• I litigiosi (the quarrelsome): Two men, around 40 years old (Biggio and Mandelli), are two characters similar to the Crackpots. The first (Biggio) is tall, wears a sleeveless shirt and jeans, with a mustache, short black hair and ugly teeth. The second (Mandelli) is short, with long black hair and goggles, with a strong bass voice. They always meet by mistake or chance, and the first always makes a mistake against the other and tells him he's sorry. The other responds gently and kindly. In one episode, they are on a beach. One man (portrayed by Biggio) slams a towel full of sand over the other. He tell the other "sorry" and talks to him with kindness. The other man responds, "Don't worry, it's all okay, it's nothing." However, after a few seconds, the other replies rudely, "Hey, there is a shovel, so you can bury me faster" or "Don't worry, continue to slam your towel over me, and bury me under the sand". They begin to fight, saying, "Ma cosa dove cosa dove cosa", (in English: "But what where what"). They are screaming and insulting. If someone interrupts them, telling them to stop fighting, they team up and say, "but stop what?" or "but be quiet when?" or "But go away where?"

First Season[edit]

The first season aired 10 episodes between 28 February and 25 April 2009, on Saturday evening beginning at 22:30.

Italian title Before MTV TV
1 First episode 28 February 2009
2 Second episode 28 February 2009
3 Third episode 7 March 2009
4 Fourth episode 14 March 2009
5 Fifth episode 21 March 2009
6 Sixth episode 28 March 2009
7 Seventh episode 4 April 2009
8 Eighth episode 11 April 2009
9 Ninth episode 18 April 2009
10 Tenth episode 25 April 2009

Second season[edit]

The first episode of the second season was broadcast on MTV Italy on 18 February 2010. The first three scenes were shown Wednesday 8 July 2009, at 17.30 during broadcast of the film Adrian as part of the Roma Fiction Fest in the sitcom category.[1] The second season featured appearances by famous faces from the show, including singers Paola and Chiara and Rocco Tank.

Italian title Before MTV TV
1 First episode 18 February 2010
2 Second episode 18 February 2010
3 Third episode 25 February 2010
4 Fourth episode 4 March 2010
5 Fifth episode 11 March 2010
6 Sixth episode 18 March 2010
7 Seventh episode 25 March 2010
8 Eighth episode 25 March 2010
9 Ninth episode 2 April 2010
10 Tenth episode 2 April 2010
11 Eleventh episode 9 April 2010
12 Twelfth episode 9 April 2010
13 Thirteenth episode 18 April 2010
14 Fourteenth episode 18 April 2010

Third season[edit]

The first episode of the third season was broadcast on MTV Italy on 16 February 2011. Guest stars this season included Gianmarco Tognazzi, Rocco Tank and Giulia Michelini.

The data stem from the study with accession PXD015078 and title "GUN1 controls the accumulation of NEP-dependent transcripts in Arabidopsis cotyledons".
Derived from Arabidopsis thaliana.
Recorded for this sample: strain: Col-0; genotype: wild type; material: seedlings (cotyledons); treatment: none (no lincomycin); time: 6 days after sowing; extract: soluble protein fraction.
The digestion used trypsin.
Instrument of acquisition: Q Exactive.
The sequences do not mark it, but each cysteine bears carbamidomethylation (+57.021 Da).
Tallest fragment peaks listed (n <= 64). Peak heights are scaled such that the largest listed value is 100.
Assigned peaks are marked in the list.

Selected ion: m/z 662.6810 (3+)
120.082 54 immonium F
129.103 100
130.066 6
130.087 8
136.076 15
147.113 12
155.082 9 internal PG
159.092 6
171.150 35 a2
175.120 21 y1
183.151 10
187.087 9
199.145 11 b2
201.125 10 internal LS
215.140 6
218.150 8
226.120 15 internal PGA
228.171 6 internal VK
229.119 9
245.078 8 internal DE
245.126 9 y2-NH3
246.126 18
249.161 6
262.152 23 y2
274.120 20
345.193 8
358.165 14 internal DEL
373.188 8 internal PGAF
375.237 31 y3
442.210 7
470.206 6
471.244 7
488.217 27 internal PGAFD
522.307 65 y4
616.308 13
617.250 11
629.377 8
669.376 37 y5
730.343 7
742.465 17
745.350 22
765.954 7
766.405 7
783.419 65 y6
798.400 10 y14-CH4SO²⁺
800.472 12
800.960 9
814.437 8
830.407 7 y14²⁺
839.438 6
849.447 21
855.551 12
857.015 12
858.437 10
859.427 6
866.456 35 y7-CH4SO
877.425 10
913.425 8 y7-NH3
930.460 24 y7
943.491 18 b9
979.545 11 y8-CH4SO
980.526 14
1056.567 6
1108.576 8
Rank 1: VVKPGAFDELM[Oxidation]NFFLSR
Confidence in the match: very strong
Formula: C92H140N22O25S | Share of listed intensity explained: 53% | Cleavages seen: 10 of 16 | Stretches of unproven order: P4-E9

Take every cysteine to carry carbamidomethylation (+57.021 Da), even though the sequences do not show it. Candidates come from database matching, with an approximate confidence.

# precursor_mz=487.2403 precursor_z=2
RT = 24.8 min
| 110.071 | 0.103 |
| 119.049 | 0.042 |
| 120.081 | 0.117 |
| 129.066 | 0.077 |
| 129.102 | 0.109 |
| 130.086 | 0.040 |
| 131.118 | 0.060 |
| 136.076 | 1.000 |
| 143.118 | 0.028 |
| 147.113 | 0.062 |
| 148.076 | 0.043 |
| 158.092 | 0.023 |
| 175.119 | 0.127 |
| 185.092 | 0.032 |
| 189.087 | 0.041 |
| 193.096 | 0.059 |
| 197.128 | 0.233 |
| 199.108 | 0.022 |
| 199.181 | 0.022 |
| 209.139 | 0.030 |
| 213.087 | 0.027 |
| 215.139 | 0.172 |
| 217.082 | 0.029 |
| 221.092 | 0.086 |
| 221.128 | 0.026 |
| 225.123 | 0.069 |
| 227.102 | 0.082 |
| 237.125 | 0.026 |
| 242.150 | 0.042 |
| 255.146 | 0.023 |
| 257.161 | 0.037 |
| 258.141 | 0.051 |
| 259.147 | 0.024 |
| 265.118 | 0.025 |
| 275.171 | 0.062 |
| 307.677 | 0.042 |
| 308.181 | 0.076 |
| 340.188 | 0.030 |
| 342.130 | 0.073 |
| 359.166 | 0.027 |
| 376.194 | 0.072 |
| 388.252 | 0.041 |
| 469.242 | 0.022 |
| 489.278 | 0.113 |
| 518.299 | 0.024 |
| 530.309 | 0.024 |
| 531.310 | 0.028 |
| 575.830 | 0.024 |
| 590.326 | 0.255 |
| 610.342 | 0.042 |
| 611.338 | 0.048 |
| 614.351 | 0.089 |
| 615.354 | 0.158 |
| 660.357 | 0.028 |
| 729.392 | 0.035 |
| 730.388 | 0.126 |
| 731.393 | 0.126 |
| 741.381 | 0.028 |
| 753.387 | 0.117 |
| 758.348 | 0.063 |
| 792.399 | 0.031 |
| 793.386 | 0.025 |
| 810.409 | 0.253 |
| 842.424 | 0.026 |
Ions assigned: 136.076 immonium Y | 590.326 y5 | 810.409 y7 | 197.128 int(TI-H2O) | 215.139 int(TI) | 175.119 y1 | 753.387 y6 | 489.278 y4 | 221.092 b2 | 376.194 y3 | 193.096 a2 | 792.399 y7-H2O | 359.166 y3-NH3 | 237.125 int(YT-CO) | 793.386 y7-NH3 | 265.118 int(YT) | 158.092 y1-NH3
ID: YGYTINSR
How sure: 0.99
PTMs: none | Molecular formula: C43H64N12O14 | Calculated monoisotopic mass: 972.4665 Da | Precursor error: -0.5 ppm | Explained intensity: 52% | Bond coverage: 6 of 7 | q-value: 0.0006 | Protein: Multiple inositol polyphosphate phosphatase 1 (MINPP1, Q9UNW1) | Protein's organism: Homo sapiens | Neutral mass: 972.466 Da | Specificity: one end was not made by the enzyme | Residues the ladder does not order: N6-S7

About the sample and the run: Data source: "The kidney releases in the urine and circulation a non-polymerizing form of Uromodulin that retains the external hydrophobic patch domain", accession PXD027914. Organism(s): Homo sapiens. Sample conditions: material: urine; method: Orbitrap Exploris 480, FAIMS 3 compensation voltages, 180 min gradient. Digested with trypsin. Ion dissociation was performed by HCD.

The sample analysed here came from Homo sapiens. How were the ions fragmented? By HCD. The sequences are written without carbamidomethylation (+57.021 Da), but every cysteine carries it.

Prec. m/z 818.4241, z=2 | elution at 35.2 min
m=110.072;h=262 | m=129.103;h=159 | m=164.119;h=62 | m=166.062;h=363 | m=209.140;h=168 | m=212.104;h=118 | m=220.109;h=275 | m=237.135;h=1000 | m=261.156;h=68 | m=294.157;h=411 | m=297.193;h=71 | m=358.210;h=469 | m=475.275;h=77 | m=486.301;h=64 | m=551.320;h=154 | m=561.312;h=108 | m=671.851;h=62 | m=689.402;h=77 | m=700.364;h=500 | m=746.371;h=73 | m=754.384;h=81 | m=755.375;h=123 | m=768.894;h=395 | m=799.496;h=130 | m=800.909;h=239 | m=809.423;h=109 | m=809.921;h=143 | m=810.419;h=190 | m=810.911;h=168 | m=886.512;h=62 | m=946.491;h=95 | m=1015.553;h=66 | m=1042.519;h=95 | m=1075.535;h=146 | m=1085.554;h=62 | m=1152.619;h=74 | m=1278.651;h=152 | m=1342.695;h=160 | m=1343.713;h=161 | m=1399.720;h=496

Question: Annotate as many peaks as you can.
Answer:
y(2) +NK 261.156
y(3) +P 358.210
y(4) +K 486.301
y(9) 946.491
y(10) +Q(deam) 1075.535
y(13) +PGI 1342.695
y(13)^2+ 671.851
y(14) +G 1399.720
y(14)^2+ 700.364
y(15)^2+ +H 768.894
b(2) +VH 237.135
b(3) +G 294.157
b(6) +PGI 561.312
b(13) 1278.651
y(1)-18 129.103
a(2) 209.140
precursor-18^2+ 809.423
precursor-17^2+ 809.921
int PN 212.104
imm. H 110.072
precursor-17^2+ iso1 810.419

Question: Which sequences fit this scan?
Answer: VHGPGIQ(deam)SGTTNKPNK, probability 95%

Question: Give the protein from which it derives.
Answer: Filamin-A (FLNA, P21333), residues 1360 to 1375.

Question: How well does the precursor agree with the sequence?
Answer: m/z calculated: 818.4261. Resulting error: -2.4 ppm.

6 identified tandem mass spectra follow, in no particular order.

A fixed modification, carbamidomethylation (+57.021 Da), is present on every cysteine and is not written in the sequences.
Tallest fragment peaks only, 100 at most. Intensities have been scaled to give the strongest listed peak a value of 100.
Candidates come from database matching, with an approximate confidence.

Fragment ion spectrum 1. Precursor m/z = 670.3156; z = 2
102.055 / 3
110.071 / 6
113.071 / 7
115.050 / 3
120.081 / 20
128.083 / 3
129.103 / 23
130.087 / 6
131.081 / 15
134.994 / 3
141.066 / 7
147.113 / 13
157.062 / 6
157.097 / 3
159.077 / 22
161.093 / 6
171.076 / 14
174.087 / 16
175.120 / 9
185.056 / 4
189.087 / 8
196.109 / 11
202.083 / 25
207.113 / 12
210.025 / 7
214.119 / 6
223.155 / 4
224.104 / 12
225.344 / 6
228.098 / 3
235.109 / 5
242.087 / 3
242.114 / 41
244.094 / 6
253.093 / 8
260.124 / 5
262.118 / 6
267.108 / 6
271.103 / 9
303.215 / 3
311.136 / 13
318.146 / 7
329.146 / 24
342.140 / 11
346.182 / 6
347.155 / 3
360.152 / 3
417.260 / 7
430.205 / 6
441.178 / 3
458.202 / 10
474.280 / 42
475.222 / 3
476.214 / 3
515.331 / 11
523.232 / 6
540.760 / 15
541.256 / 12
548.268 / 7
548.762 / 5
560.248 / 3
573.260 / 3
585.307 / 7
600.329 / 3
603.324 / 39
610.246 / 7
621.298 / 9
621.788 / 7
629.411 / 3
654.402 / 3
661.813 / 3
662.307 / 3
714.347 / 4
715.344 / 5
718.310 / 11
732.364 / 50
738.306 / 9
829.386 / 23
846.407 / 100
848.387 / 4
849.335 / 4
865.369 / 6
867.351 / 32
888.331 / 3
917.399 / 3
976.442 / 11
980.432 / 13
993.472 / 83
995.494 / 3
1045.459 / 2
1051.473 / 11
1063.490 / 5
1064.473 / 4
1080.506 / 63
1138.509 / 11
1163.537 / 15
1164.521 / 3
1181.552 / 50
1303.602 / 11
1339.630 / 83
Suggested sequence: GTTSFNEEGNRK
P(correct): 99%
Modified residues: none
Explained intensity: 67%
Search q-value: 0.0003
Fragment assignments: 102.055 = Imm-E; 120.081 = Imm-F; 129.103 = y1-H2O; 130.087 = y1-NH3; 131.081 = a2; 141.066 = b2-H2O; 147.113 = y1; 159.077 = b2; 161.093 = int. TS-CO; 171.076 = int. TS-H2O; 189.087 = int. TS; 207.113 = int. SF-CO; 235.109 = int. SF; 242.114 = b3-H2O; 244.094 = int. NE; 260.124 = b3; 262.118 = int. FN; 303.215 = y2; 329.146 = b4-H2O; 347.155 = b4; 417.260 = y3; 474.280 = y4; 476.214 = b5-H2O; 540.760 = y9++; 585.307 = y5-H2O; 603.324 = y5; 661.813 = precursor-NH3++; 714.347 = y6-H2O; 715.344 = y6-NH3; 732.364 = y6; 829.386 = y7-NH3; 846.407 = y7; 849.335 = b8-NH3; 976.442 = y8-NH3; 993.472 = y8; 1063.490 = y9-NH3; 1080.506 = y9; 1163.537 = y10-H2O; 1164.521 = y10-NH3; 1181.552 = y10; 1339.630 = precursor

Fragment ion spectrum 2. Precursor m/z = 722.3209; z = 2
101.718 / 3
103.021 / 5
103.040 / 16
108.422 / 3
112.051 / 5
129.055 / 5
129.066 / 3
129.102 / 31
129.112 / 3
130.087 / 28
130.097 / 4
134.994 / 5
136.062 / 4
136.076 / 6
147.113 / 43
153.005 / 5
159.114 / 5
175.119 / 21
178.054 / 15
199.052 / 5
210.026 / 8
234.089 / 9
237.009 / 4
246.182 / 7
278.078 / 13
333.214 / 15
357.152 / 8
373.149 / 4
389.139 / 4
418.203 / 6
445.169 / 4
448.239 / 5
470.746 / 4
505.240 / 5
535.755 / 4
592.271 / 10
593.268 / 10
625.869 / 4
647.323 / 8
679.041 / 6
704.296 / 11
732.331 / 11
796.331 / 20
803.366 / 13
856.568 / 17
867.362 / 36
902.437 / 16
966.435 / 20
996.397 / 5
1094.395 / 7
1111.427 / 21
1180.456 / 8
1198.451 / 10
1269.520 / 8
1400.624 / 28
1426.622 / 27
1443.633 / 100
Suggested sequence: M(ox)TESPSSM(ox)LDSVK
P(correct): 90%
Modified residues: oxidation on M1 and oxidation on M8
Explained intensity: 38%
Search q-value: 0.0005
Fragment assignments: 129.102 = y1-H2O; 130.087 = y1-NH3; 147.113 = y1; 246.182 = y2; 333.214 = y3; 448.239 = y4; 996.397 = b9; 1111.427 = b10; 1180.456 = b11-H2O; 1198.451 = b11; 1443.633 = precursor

Italian title Before MTV TV
1 First episode 16 February 2011
2 Second episode 16 February 2011
3 Third episode 23 February 2011
4 Fourth episode 23 February 2011
5 Fifth episode 2 March 2011
6 Sixth episode 2 March 2011
7 Seventh episode 10 March 2011
8 Eighth episode 10 March 2011
9 Ninth episode 17 March 2011
10 Tenth episode 17 March 2011
11 Eleventh episode 24 March 2011
12 Twelfth episode 24 March 2011
13 Thirteenth episode 31 March 2011
14 Fourteenth episode 31 March 2011

Fourth season[edit]

The fourth season premiered on MTV Italy on 26 April 2012. This season featured guest stars including Rocco Siffredi, Teo Teocoli, Mădălina Ghenea and Francesco Renga

Italian title Before MTV TV
1 First episode 26 April 2012
2 Second episode 26 April 2012
3 Third episode 3 May 2012
4 Fourth episode 3 May 2012
5 Fifth episode 10 May 2012
6 Sixth episode 10 May 2012
7 Seventh episode 17 May 2012
8 Eighth episode 17 May 2012

DVD[edit]

The series beginning from the 2011 season was released on DVD. The Idiots The Movie was released on DVD on 22 February 2012.

Film[edit]

The film (which inspired the series) was shot in the summer of 2011, and was released in theaters on 4 November 2011.

San Remo 2012 controversy[edit]

In February 2012, Biggio and Mandelli participated in a gala performance at the 62nd San Remo Festival. During the presentation, playing a gay couple (recurring characters from their show), they simulated a same-sex marriage officiated by Gianni Morandi. Afterwards, they sang a song, broadcast on MTV, that included lyrics that roughly translate to:

Homosexual, even my grandmother understands, is just like being a woman, without a menstrual cycle. When I go to the hospital I always cause a big scene, I want to have a son, but he should be homosexual, a little strange and a little normal.

The reaction the following day from LGBT associations and from the LGBT community was harsh, and the incident received comments on LGBT-themed blogs and websites, and made headlines in all the major Italian newspapers. [2][3][4][5][6]

  • The Gay Center through the ANSA news service: "In San Remo, homophobia takes the stage. Mandelli and Biggio have offended the gay community."[7]
  • Arcigay: "Satire is about opinions, not about personal characteristics, not about sexual orientation, not about minorities. To define gay men as women who don't menstruate is shameful, especially using the usual flaming stereotypes. A state television establishment that reduces gays to caricatures undermines decades of battles; it destroys in five minutes our sense of deep struggle."[8]
  • The Italian association of Gay Parents (Agedo): "Is it really so amusing to offend millions of gay people with such vulgarity? Satire is not about opinions, or the orientation of people or their innate identities. What would have been the reaction if these offensive remarks had been made about people of colour, women, Jews or the disabled?"[9]
  • Ivan Scalfarotto, vice president of the Italian Democratic Party: "The things that we saw and heard are not acceptable in any civilized country. To say that gays are like women without their periods offends not only gays, but women, men, life. I Soliti Idioti speaks to children at a time when homophobic bullying is a plague that causes teenagers who can't take the pressure to take their own lives"[2]
  • Franco Grillini, in an interview in Corriere della Sera: "Nothing original here. The Usual Idiots have done their usual idiocy. That Morandi stated immediately after that he has nothing against gays should make us breathe a sigh of relief —- thank you, very good, what great effort, such openness, such progressiveness!"[10]

See also[edit]

References[edit]

External links[edit]